AMES, Iowa -- As food recalls and natural disasters affecting the food supply continue to make headlines, an expert in community food security and sustainable food systems will visit the Iowa State University campus this month to discuss related issues and solutions.
Michael Hamm, the C.S. Mott Professor of Sustainable Agriculture at Michigan State University and head of the C.S. Mott Group for Sustainable Food Systems at MSU, is the 2011-2012 Dean Helen LeBaron Hilton Endowed Chair in the College of Human Sciences at Iowa State.
As Hilton Chair, Hamm will deliver a free, public lecture on Thursday, Feb. 23, at 8 p.m. in the Great Hall of the Memorial Union. The lecture will focus on U.S. food and farm policy and how it can build the economy and national security by ensuring public health.
Hamm will also serve as a speaker in the Iowa State University Extension and Outreach's Current Issues in Nutrition series webinar in February. He will deliver a keynote address at an ISU Nutrition and Wellness Research Center symposium on sustaining health in a changing environment, May 16-18, at the Gateway Hotel and Conference Center in Ames.
"I actually think what we've seen and continue to see is that if we're going to have a sustainable food system in this country, it's not just about the production, and it's not just about the distribution. It's also about what people eat on a daily basis," Hamm said during a lecture earlier this month. "And part of what people eat on a daily basis is incredibly dependent on what they have access to in the marketplace and in the area surrounding their houses where they live. And unless we focus on that access piece of it, the rest of it is going to be very difficult to achieve."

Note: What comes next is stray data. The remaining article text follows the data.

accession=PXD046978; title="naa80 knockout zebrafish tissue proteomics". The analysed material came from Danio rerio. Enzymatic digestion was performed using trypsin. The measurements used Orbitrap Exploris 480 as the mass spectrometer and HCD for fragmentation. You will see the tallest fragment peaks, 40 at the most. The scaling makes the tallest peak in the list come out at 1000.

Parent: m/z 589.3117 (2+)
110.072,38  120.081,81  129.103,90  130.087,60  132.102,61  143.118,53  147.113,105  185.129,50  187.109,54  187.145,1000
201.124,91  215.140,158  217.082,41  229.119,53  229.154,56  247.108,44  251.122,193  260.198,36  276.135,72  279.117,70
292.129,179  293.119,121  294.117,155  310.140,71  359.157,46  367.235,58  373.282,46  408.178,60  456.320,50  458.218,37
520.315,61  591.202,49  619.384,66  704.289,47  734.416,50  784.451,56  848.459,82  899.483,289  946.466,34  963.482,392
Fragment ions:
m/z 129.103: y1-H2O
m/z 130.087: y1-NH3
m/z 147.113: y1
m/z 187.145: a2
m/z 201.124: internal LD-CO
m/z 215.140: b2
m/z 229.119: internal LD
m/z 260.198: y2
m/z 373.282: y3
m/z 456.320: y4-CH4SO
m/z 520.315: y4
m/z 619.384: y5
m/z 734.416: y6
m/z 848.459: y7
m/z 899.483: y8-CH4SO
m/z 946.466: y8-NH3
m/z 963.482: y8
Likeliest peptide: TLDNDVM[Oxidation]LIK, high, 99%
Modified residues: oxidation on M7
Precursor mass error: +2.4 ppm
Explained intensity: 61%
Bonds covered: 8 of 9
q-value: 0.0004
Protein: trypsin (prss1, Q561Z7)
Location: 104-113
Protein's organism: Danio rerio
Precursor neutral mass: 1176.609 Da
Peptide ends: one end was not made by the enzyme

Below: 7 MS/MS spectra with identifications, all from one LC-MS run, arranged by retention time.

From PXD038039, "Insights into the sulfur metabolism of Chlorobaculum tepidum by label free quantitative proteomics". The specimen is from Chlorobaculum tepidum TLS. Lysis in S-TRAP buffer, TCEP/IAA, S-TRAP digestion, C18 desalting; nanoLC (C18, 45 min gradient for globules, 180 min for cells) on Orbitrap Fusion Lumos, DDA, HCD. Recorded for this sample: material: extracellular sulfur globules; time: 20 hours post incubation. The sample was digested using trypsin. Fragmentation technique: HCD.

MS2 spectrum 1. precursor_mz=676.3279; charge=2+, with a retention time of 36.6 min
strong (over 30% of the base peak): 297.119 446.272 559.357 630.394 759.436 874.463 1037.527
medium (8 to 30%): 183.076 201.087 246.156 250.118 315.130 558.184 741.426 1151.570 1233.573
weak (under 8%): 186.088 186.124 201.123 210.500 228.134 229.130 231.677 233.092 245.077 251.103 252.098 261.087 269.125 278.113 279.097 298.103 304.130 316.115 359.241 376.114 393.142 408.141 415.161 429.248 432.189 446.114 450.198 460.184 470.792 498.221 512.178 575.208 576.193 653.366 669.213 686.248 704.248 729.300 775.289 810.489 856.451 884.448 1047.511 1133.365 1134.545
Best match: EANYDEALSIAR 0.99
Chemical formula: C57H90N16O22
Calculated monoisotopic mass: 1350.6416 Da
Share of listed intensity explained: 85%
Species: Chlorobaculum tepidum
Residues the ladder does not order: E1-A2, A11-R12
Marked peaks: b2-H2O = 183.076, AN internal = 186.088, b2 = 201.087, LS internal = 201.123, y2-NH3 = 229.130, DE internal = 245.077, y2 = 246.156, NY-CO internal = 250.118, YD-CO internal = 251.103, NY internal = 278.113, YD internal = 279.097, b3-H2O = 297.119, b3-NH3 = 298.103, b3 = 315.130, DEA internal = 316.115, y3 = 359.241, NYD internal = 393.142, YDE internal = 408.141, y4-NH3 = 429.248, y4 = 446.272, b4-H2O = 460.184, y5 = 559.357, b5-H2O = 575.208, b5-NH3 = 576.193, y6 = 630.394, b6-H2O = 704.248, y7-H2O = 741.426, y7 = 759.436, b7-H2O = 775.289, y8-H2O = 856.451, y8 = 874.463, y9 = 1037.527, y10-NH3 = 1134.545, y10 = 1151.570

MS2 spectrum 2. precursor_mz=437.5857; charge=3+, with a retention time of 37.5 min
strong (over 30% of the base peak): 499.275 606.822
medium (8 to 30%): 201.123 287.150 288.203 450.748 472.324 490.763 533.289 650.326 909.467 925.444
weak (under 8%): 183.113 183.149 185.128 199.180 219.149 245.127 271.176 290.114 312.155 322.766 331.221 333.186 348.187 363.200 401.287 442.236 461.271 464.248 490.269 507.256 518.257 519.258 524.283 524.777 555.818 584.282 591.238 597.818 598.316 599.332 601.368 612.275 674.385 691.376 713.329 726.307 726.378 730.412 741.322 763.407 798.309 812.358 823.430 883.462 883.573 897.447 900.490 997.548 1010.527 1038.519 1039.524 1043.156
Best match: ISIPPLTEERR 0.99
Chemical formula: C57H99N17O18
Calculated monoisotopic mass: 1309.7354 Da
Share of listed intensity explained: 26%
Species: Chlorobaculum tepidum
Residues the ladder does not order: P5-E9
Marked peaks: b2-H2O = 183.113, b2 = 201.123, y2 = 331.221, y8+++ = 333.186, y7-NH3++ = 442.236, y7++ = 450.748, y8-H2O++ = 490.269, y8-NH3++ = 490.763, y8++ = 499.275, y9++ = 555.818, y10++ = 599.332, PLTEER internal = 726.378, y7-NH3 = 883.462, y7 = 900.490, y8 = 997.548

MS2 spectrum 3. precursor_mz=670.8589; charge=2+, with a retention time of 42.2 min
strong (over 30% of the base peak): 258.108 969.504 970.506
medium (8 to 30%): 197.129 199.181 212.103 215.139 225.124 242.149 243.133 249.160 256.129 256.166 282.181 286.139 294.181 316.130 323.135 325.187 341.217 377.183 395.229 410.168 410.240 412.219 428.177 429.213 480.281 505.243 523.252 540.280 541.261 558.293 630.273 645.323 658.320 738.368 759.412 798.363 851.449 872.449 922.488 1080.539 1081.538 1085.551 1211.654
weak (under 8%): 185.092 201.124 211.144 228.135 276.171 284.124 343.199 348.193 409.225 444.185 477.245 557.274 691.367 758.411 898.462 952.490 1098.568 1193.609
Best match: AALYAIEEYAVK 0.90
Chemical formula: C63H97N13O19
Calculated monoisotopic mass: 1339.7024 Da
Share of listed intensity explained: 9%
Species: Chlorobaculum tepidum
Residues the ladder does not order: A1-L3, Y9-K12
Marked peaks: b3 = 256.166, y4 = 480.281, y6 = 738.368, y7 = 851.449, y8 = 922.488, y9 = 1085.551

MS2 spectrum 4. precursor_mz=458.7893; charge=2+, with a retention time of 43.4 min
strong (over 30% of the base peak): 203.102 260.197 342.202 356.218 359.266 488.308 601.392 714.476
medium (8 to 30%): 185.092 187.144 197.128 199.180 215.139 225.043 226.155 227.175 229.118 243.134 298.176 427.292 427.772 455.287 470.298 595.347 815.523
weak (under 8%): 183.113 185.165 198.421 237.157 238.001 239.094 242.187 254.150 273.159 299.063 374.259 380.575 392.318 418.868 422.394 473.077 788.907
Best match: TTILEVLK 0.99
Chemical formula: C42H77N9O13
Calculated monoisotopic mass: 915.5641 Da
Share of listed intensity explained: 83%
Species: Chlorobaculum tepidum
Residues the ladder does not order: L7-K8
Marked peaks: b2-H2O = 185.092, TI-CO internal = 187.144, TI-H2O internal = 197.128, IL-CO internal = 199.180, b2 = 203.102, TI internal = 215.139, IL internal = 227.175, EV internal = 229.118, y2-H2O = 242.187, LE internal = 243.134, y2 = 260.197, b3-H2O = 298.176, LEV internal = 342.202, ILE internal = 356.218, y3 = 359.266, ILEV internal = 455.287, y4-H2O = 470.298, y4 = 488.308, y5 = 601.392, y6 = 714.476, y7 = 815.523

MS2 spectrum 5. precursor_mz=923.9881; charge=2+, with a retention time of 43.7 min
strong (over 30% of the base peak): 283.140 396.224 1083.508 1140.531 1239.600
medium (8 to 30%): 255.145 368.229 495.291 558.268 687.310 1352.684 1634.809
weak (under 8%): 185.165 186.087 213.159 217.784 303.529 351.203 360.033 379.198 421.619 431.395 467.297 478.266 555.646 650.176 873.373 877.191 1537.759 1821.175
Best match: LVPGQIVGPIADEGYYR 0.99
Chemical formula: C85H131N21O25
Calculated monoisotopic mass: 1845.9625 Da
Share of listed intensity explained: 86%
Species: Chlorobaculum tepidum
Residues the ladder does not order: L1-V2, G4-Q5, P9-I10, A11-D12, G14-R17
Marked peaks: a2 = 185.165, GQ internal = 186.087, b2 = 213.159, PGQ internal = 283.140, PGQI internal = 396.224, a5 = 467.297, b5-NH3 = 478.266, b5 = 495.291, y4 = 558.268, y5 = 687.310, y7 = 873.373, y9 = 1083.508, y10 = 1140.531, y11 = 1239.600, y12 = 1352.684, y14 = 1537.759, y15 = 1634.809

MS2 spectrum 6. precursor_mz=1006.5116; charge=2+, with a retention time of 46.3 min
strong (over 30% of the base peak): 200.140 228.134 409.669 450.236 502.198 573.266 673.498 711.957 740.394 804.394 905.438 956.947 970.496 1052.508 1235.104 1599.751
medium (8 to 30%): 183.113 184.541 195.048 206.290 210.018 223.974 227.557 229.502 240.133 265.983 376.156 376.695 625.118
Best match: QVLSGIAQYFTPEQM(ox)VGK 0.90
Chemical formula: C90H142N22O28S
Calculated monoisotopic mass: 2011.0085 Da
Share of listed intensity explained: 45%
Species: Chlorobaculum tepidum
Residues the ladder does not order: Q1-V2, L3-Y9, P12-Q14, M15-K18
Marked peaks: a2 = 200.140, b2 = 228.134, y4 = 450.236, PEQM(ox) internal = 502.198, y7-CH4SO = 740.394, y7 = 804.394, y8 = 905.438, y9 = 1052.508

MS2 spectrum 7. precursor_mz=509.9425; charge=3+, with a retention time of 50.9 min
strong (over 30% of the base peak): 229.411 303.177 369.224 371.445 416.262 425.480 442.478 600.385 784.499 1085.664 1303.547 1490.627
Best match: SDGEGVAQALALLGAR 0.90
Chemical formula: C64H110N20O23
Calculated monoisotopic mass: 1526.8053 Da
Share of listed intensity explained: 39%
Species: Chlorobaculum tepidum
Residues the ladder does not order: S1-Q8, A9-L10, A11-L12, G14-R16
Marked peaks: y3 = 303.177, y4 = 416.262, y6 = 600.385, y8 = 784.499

In October, Hamm participated in the Iowa Hunger Summit with students from the ISU community nutrition class and talked with them about issues of world hunger. While visiting campus as the Hilton Chair, Hamm serves as a guest lecturer in classes and interacts with students.
Hamm heads the C.S. Mott Group for Sustainable Food Systems, which focuses on the viability of small and medium scale family farms, equal access by all members of a community to a healthy diet, and dispersion of animals in the countryside. He serves on the Michigan Food Policy Council and also co-founded and directed the New Jersey Urban Ecology Program, an effort that brings together individuals from diverse backgrounds to address sustainable food systems in New Jersey.
Established in 1995, the Hilton Chair was endowed by a gift of more than $1.3 million from the estate of Helen LeBaron Hilton, who served as dean of the College of Home Economics from 1952 to 1975. That college is now part of the College of Human Sciences.
More information is available online.